To the original poster: I interviewed at Albany and it's a great place to goto school The administration was friendly, supportive and I felt incredibly guilty when I chose another school over them in the end :(
 

gsx56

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Some of you really think that going to an 8 year BA/MD program highlights those exceptional high school students with great maturity, intelligence, and foresight and believe that this decision is always the right one for people who these characteristics. TO the OP - I think you really need to evaluate your decision to go to Albany for 8 years. This has nothing to do with the school, per se, but the BA/MD experience. You are obviously a very smart person who has gotten into some great 4 year universities. A solid liberal arts college education should not be underestimated or undervalued. I think that the value in the opportunity to attend a great ivy-league school (Such as Dartmouth right?) can not be over emphasized. College is about having fun with friends and learning what you want to learn. Going to an ivy league school has its advantages when it comes to landing a job, etc. Many pre-meds jump down the throats of fellow ivy league grads. However, I think that having a deep and thorough liberal arts education and having a solid knowledge base out of science and medicine is CRUCIAL to maturing as a person (and as a great physician). Do what you want to do. Do what you are interested in. But, just know that you might be sacrificing the life and intellectual experience of a traditional college experience. About 80% of my frineds were pre-med and dropped it to become history, english, and philosophy majors. Some of them turned down 8 year BA/MD programs. you have to be 100% sure because once you turn down schools like Dartmouth, etc. there is no turning back. Believe it or not, there IS demand for and it is necessary to have a wide base of knowledge and the chance to fully explore your science and non-science intellect.

I'm just saying -- THINK ABOUT IT. BE 100%.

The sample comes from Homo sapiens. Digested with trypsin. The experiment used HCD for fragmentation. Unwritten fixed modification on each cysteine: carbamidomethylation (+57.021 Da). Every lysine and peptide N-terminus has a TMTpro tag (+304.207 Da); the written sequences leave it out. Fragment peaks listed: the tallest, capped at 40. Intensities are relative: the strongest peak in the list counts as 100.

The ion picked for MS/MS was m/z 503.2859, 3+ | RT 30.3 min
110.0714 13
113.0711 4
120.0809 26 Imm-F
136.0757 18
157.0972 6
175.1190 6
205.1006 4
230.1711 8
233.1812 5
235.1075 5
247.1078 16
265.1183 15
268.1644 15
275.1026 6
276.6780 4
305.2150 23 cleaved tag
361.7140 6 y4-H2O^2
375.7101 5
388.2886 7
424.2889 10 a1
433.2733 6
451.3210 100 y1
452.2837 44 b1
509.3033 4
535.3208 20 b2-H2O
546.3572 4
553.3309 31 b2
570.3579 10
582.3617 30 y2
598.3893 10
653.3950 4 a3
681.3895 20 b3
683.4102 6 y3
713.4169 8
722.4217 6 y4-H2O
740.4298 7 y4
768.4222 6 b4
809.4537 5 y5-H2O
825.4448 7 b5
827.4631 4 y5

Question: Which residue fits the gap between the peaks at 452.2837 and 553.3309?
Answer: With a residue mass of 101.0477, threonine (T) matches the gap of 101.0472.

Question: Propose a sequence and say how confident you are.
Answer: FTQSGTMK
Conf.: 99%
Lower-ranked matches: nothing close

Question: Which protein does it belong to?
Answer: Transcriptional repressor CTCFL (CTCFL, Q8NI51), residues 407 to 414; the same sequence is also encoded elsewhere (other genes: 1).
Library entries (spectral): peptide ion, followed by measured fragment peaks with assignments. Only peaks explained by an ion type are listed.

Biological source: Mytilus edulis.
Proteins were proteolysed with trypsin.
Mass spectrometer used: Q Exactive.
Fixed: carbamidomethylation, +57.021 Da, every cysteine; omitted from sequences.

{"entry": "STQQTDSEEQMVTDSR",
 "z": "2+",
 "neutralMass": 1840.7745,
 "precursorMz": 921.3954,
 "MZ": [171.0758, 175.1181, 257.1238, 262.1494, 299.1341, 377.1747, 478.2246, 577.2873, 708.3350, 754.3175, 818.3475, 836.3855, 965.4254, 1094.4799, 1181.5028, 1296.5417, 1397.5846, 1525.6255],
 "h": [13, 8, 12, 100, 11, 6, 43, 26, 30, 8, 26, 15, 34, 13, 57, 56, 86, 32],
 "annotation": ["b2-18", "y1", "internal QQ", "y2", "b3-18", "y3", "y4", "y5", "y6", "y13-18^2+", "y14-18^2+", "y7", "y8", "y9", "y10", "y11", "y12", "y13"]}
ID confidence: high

Good luck.
 

gsx56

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Okay, I think your reasons are good and you seem to have though this through. Good luck!

ps. i went to an ivy league and i had plenty of time for everything you mentioned.
 

drdoctor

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An ivy school is not the only place where you can get a full college experience. I know students who went to technical schools like MIT, CMU, RPI, G-tech and took all math/science courses and loved it there. People have different interests so a college experience really depends on the person and is a subjective topic. Some people hate being at an ivy-league school too.

Some students do have time to have fun being pre-med at a tough school, but if you want the sure thing, why risk going to a tough school when you have a laid out red carpet waiting in front of you. The reality is that most pre-meds at ivies and other tough schools can't handle the pressure of pre-med classes and drop the idea of med. schools or get distracted seeing people majoring in arts and drop the idea of med. school. Yes there are people who decide that medicine is not their thing, but for the most part, it's because they don't know if they can make it through and they are scared of trying. Some people take a year or two off to build the resume usually. Med. school and residencies take a couple years and the more you delay, the harder it'll be. You have a track set out for you Alianwaar and you know that it is possible to do amazing after AMC as seen by your sister.
 

solousy